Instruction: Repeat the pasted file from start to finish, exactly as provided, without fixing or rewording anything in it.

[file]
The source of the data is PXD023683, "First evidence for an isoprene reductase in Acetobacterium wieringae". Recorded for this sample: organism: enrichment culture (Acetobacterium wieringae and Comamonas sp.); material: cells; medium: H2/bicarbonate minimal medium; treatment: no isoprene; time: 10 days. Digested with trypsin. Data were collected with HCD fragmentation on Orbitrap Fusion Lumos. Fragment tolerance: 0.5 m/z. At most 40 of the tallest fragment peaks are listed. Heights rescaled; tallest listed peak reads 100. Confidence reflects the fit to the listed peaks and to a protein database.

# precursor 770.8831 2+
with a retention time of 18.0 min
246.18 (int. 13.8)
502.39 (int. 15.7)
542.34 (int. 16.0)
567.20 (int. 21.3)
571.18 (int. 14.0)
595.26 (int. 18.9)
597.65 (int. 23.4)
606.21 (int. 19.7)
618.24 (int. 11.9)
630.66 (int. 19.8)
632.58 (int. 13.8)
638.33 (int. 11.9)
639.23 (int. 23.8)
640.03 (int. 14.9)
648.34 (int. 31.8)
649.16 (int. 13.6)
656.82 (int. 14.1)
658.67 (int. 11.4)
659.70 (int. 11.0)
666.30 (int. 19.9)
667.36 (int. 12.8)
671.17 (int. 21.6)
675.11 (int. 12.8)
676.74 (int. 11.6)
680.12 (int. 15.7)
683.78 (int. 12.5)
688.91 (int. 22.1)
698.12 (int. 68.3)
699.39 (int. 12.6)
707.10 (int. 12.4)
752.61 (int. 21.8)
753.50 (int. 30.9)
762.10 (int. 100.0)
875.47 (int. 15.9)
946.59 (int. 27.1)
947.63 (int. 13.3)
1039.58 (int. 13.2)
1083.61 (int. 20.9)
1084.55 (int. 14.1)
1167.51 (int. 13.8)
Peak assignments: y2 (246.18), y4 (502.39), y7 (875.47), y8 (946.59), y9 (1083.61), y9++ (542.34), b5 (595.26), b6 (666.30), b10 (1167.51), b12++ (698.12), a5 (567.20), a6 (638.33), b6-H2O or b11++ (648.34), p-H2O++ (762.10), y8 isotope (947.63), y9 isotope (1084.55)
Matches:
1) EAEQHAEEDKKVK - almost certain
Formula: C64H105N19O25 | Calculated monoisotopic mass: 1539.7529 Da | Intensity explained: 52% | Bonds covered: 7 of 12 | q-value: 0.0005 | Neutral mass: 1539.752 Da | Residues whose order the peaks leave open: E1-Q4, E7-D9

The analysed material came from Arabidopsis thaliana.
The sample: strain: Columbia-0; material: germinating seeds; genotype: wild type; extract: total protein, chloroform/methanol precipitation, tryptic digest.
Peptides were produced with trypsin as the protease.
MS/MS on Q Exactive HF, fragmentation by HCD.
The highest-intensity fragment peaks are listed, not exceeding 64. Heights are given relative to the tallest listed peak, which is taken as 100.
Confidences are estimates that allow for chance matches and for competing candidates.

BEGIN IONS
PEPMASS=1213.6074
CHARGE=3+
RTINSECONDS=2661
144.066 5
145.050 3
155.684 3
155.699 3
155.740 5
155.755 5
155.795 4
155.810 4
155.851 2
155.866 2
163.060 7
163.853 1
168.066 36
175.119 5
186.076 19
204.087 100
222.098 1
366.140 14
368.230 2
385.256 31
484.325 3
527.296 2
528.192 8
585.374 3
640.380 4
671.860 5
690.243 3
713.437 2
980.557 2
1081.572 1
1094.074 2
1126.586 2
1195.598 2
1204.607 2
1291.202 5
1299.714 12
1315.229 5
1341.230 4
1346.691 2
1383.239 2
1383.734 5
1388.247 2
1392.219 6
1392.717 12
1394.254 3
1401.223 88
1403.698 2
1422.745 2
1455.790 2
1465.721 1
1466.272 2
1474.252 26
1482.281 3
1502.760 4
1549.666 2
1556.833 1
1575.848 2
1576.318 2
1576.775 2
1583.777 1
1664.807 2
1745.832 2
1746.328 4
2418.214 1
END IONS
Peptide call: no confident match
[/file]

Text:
The source of the data is PXD023683, "First evidence for an isoprene reductase in Acetobacterium wieringae". Recorded for this sample: organism: enrichment culture (Acetobacterium wieringae and Comamonas sp.); material: cells; medium: H2/bicarbonate minimal medium; treatment: no isoprene; time: 10 days. Digested with trypsin. Data were collected with HCD fragmentation on Orbitrap Fusion Lumos. Fragment tolerance: 0.5 m/z. At most 40 of the tallest fragment peaks are listed. Heights rescaled; tallest listed peak reads 100. Confidence reflects the fit to the listed peaks and to a protein database.

# precursor 770.8831 2+
with a retention time of 18.0 min
246.18 (int. 13.8)
502.39 (int. 15.7)
542.34 (int. 16.0)
567.20 (int. 21.3)
571.18 (int. 14.0)
595.26 (int. 18.9)
597.65 (int. 23.4)
606.21 (int. 19.7)
618.24 (int. 11.9)
630.66 (int. 19.8)
632.58 (int. 13.8)
638.33 (int. 11.9)
639.23 (int. 23.8)
640.03 (int. 14.9)
648.34 (int. 31.8)
649.16 (int. 13.6)
656.82 (int. 14.1)
658.67 (int. 11.4)
659.70 (int. 11.0)
666.30 (int. 19.9)
667.36 (int. 12.8)
671.17 (int. 21.6)
675.11 (int. 12.8)
676.74 (int. 11.6)
680.12 (int. 15.7)
683.78 (int. 12.5)
688.91 (int. 22.1)
698.12 (int. 68.3)
699.39 (int. 12.6)
707.10 (int. 12.4)
752.61 (int. 21.8)
753.50 (int. 30.9)
762.10 (int. 100.0)
875.47 (int. 15.9)
946.59 (int. 27.1)
947.63 (int. 13.3)
1039.58 (int. 13.2)
1083.61 (int. 20.9)
1084.55 (int. 14.1)
1167.51 (int. 13.8)
Peak assignments: y2 (246.18), y4 (502.39), y7 (875.47), y8 (946.59), y9 (1083.61), y9++ (542.34), b5 (595.26), b6 (666.30), b10 (1167.51), b12++ (698.12), a5 (567.20), a6 (638.33), b6-H2O or b11++ (648.34), p-H2O++ (762.10), y8 isotope (947.63), y9 isotope (1084.55)
Matches:
1) EAEQHAEEDKKVK - almost certain
Formula: C64H105N19O25 | Calculated monoisotopic mass: 1539.7529 Da | Intensity explained: 52% | Bonds covered: 7 of 12 | q-value: 0.0005 | Neutral mass: 1539.752 Da | Residues whose order the peaks leave open: E1-Q4, E7-D9

The analysed material came from Arabidopsis thaliana.
The sample: strain: Columbia-0; material: germinating seeds; genotype: wild type; extract: total protein, chloroform/methanol precipitation, tryptic digest.
Peptides were produced with trypsin as the protease.
MS/MS on Q Exactive HF, fragmentation by HCD.
The highest-intensity fragment peaks are listed, not exceeding 64. Heights are given relative to the tallest listed peak, which is taken as 100.
Confidences are estimates that allow for chance matches and for competing candidates.

BEGIN IONS
PEPMASS=1213.6074
CHARGE=3+
RTINSECONDS=2661
144.066 5
145.050 3
155.684 3
155.699 3
155.740 5
155.755 5
155.795 4
155.810 4
155.851 2
155.866 2
163.060 7
163.853 1
168.066 36
175.119 5
186.076 19
204.087 100
222.098 1
366.140 14
368.230 2
385.256 31
484.325 3
527.296 2
528.192 8
585.374 3
640.380 4
671.860 5
690.243 3
713.437 2
980.557 2
1081.572 1
1094.074 2
1126.586 2
1195.598 2
1204.607 2
1291.202 5
1299.714 12
1315.229 5
1341.230 4
1346.691 2
1383.239 2
1383.734 5
1388.247 2
1392.219 6
1392.717 12
1394.254 3
1401.223 88
1403.698 2
1422.745 2
1455.790 2
1465.721 1
1466.272 2
1474.252 26
1482.281 3
1502.760 4
1549.666 2
1556.833 1
1575.848 2
1576.318 2
1576.775 2
1583.777 1
1664.807 2
1745.832 2
1746.328 4
2418.214 1
END IONS
Peptide call: no confident match